The hip-hop world is a less than sensible place - lots of times, you're even required to clarify when bad means bad and when bad means good - so once a week we're going to get with a rapper and ask them to explain things. Have something you always wanted to ask a rapper? Email it to firstname.lastname@example.org. Curious to know how outsiders view Houston's little corner of the great Human experiment, we tapped EX-L Eazy, a new Houstonian by way of St. Louis, for some intel. The interview did not get nearly as hot in herre as we were anticipating. This Week's Rapper: EX-L Eazy This Week's Subject(s): Outsiders' perspectives on Houston; who takes the blame for Nelly. Also, HAM! Ask A Rapper: We figure since you're not a native Houstonian, we can work from that angle. From the outside peaking in, what's the general perception of our city? And you don't have to lie and say how hot we are or anything; we're all aware that we haven't been on the national consciousness since 2005. Do you all see us as washed up? Forgotten? Irrelevant? What's the look? EX-L Eazy: My first thought was that I would see a bunch of "country folk," but when I got here I was like, "Wow, Houston is a big city with so much going on." Houston is also one of the hardest markets I've ever been in when it comes to breaking in as a new, non-native artist. I've learned that Houstonians love their local artists, and they support them in all kinds of ways. As a resident of St Louis coming to this area, I have encountered numerous trials, but now that I'm living here in H-Town. I can't wait to get some of that Houston love I've witnessed so many times. The Dirty South is my home now. AAR: We don't know if you know this or not, but Nelly was actually born in Texas. He moved to St. Louis as a teenager. What we mean to say is, you know that he falls to you all, right? Because we're sure as shit not claiming him. EX: I've performed with Nelly and his brother doing concerts in St Louis. I got love for them boys because they showed me love. I do me and just let them do them. But he reps for the same hood, so I can't help but show love. I know a lot of rappers who were born in one state but call somewhere else home. For instance, Soulja Boy who was born in Mississippi and Ludacris, who was born in Chicago, now he calls the ATL home. So if it works for them, it works for me. At the same time, do you, no matter where you from or where you at.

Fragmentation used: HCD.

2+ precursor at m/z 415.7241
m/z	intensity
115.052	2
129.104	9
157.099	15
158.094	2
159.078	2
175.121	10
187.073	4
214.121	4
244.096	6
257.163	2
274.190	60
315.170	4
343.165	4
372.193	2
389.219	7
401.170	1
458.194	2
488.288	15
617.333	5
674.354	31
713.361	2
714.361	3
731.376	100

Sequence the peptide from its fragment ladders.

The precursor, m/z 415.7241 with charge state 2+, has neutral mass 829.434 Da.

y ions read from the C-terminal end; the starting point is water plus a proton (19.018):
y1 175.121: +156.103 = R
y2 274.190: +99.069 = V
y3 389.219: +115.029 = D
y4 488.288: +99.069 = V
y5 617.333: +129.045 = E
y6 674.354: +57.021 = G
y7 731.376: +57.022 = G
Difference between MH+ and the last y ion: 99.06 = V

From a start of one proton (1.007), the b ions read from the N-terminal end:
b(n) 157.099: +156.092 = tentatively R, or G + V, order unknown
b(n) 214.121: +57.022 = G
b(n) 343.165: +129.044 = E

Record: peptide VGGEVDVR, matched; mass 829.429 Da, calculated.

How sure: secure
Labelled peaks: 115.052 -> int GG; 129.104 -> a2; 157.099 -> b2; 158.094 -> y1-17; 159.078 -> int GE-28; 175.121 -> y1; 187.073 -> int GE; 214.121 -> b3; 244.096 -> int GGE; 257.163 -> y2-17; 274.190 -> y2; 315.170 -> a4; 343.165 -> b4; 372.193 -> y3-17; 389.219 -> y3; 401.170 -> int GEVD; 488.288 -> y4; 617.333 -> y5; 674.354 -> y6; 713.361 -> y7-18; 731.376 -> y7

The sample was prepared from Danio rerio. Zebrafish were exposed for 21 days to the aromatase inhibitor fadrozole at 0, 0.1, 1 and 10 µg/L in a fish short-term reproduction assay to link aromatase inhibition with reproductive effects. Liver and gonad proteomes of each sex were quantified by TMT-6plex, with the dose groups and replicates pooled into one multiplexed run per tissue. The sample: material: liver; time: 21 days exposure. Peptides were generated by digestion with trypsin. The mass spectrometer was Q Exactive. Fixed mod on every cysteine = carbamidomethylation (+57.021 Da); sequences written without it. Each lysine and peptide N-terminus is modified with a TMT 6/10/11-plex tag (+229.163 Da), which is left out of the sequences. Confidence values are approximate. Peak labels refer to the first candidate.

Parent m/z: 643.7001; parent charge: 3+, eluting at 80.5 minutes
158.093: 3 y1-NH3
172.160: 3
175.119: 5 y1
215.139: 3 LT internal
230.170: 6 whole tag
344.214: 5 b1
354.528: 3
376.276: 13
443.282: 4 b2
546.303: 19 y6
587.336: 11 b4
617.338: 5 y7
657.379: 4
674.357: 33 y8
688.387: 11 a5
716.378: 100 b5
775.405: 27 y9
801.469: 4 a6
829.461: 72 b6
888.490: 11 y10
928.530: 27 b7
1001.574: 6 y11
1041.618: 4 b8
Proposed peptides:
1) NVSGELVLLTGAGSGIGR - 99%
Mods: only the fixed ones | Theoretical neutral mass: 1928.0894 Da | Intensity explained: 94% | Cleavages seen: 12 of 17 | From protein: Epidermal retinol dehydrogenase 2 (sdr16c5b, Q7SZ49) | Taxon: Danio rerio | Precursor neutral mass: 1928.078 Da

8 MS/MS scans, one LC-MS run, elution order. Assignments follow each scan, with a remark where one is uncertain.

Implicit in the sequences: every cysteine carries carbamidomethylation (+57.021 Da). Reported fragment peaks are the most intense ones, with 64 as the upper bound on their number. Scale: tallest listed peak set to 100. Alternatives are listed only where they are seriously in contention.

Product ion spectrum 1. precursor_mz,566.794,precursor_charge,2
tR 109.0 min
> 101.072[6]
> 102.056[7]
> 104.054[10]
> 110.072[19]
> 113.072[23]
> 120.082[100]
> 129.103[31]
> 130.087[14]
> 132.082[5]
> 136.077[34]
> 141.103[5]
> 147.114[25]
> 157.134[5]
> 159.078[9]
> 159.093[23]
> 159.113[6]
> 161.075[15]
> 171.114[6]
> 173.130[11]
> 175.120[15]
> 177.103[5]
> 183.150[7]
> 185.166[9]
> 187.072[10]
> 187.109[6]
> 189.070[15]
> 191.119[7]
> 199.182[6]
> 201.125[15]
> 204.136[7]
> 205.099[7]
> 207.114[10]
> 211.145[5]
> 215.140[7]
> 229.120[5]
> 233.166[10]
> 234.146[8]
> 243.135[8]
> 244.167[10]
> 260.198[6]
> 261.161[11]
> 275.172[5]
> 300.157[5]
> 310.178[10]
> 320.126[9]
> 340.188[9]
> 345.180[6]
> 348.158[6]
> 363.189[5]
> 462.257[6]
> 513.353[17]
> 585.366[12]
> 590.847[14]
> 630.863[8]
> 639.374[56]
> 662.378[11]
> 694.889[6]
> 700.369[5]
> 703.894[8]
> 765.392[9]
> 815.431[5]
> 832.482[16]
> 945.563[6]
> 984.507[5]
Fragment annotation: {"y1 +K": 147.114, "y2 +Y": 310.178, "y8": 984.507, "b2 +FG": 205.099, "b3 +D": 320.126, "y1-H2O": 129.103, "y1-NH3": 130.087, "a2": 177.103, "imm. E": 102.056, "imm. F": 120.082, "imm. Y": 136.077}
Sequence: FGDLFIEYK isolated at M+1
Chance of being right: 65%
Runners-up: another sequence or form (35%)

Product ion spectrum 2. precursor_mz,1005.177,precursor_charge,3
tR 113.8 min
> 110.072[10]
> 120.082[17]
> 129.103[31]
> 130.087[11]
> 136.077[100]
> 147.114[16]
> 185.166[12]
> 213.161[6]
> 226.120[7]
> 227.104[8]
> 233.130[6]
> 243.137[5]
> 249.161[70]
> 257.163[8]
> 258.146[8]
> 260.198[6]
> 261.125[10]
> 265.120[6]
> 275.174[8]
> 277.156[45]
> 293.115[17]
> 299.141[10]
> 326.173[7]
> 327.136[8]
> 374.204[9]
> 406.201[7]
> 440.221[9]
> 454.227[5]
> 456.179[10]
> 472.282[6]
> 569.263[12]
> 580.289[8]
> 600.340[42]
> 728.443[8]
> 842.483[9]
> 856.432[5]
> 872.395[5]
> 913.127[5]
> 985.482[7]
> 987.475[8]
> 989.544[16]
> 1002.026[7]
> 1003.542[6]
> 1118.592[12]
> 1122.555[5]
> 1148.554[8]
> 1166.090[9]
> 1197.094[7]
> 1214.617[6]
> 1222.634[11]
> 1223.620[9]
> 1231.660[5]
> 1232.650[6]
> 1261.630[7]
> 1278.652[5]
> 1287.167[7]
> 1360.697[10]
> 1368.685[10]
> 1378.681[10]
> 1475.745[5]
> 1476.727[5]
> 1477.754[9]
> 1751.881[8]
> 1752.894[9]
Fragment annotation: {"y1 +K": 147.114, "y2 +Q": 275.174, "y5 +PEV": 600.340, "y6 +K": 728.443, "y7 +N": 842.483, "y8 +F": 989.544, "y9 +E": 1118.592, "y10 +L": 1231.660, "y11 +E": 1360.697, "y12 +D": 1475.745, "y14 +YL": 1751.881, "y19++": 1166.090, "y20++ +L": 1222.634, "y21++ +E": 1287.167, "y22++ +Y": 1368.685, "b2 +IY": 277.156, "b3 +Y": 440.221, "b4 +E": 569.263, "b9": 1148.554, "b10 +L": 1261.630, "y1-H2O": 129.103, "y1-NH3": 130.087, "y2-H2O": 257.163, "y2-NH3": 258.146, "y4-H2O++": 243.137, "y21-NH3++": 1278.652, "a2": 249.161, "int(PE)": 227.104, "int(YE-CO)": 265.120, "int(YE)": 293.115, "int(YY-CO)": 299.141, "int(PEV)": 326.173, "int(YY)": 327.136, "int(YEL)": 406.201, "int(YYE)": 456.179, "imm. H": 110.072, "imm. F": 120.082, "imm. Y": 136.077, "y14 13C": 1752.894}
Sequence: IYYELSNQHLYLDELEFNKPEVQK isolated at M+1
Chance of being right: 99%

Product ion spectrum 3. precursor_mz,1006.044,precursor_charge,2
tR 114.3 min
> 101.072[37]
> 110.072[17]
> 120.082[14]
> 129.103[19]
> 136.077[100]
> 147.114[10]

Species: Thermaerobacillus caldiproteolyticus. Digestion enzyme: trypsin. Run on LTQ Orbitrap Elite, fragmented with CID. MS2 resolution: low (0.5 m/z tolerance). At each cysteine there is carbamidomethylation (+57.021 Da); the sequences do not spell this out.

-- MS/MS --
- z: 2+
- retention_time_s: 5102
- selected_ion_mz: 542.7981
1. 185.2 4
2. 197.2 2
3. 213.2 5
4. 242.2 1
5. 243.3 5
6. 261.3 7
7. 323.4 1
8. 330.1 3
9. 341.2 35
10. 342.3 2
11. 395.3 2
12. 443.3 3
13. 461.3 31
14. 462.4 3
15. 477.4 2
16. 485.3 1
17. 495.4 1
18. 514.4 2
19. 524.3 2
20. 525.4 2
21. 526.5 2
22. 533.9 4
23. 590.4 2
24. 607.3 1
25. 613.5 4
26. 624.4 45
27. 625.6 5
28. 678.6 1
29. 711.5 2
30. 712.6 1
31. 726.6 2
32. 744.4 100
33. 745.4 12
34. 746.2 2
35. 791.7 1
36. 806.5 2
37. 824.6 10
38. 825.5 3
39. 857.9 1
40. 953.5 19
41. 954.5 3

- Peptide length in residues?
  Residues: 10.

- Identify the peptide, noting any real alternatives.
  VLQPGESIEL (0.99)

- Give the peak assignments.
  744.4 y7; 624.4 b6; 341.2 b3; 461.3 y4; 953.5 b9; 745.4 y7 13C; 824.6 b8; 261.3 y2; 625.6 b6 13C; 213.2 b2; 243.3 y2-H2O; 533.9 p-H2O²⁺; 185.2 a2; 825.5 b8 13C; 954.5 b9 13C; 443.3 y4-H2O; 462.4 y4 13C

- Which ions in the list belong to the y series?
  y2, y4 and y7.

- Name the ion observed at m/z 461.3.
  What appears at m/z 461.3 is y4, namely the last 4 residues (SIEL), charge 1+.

AAR: Each city has those right-place-right-time rappers that blew up for no real good reason. Like, there's no reason you can present that could justify Chingy being famous. From where you're sitting, who's that guy (or guys) from Houston? EX: I don't know about that one. If you make it, then it's your time no matter who you are. Obviously somebody or a lot of people were feeling your music at some point in time, so enjoy it. If you don't make it your mission to stay on top or if you don't succeed in staying on top then, that's your destiny, either way.
AAR: You've done some work with Yung Chill, who actually participated in this here column too. And you've also done some stuff with Miss Mykie, who was one of our Artist of the Week selections a while back. Why tap those two for music? We assume they're making some noise outside of Houston. Does any other Houston act's name ring out outside of Texas? EX: Actually, my marketing coordinator, Hope Means, and my manager, Arthur Bob, hooked us up. We all knew where we wanted to go and the type of music I wanted to make, so they pointed me in the right direction. Man, that Chill is da truth. He makes mad beats. Mykie was just a bonus from working with Chill. We vibe well. As far as other local Houston artists making noise elsewhere, I haven't worked with many, but we all know that Slim Thug, Chalie Boy and Bun B doing they thang. But I'm looking forward to working with all them boys in the near future.
AAR: As an aside, we'd just like to mention that the phrase "ring out" was not part of our everyday vocabulary until just a few weeks ago. We've been watching The Wire like mad over the holidays. How did it sound? Was it natural? Or did it settle somewhere closer to "Look at this lame-o trying to sound hip" levels of annoying? Give us an East St. Louis phrase we can start throwing around to make people think we're tough. EX: In the Lou, when someone is doing their thang hella crazy we like to say, "Man, they goin' HAM!," which translates to "Hard As A Motherfucker." Or we be like, "That boy super beasty," which also translates as "He a monster." As you say in Houston, "Already." Keep tabs on EX-L Eazy at www.myspace.com/exleazy.
Keep the Houston Press Free... Since we started the Houston Press, it has been defined as the free, independent voice of Houston, and we would like to keep it that way. Offering our readers free access to incisive coverage of local news, food and culture. Producing stories on everything from political scandals to the hottest new bands, with gutsy reporting, stylish writing, and staffers who've won everything from the Society of Professional Journalists' Sigma Delta Chi feature-writing award to the Casey Medal for Meritorious Journalism. But with local journalism's existence under siege and advertising revenue setbacks having a larger impact, it is important now more than ever for us to rally support behind funding our local journalism. You can help by participating in our "I Support" membership program, allowing us to keep covering Houston with no paywalls.